NEWS

Everything to know about Ho-Sung Choi's wild golf swing

By Cam Inman
Published on

PEBBLE BEACH -- Specifically, it's Ho-Sung Choi's crazy, corkscrew follow-through after contact.
 
Novelty acts are nothing new for this storied tournament, but Choi is no amateur with a silly swing. Nor is he taking lightly this maiden visit to America -- quite the pristine land when being introduced through Pebble Beach, Spyglass Hill and Monterey Peninsula Country Club.
 
"I've had the honor to play all three courses here and, just because of such beautiful scenery, I couldn't even focus on where my ball was going," Choi said Tuesday. "Just looking at the ocean and all the scenery has been amazing, and that's been my favorite part."
 
 
Here is what you need to know about Choi:
 
THE SWING: A right-handed striker, he looks technically sound all the way to impact. Then his left foot pirouettes, his right knee swings across his body and his clubhead stretches skyward like a home-run hitter celebrating in the batter's box.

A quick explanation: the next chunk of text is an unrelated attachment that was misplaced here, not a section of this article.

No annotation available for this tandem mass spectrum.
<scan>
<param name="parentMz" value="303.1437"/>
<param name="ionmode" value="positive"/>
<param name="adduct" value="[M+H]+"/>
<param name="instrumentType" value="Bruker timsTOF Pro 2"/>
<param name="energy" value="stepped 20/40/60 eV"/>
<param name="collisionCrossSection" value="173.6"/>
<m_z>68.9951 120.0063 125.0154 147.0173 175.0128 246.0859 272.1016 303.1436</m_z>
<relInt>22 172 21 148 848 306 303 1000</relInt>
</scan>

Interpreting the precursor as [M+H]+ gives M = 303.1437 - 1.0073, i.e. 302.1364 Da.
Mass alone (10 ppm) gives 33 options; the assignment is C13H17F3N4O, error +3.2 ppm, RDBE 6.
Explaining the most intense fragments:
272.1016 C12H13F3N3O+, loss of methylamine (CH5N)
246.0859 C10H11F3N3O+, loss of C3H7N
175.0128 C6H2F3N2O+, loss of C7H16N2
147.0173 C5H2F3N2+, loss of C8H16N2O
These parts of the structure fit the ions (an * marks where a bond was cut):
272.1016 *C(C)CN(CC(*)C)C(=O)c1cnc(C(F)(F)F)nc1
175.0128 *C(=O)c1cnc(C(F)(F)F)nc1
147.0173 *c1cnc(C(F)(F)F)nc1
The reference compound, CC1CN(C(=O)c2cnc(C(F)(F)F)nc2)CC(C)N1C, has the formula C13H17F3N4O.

Choi's "fisherman-swing" finish is the contortionist equivalent to Charles Barkley's awkward start that invades Lake Tahoe each summer at the American Century Championship.
 
"I personally love my swing," said Choi, who told PGATour.com he first tried it in 2013 while hitting out of deep rough and eventually making it standard fare last year.
 
 
THE PURPOSE: Theatrics aside, Choi claimed his swing adds 13 yards to his drives, which max out at just over 280 yards. "With the advancement in technology and with how far people these players are hitting it, I needed to find my own unique way to get that extra distance," Choi said.
 
HIS START: Choi was born Sept. 23, 1973 in the seaport of Pohang in South Korea, some 200 miles southeast of Seoul. "I went to a high school that specialized in jobs for the fishing industry. When I was 23, I had my (right) thumb cut off in a chainsaw accident.
 
"You can see my (re-attached) right thumb is shorter than my left. For about two years, I couldn't do anything, then afterward, I got a my part-time job at a golf course, and that's how I started my golfing career."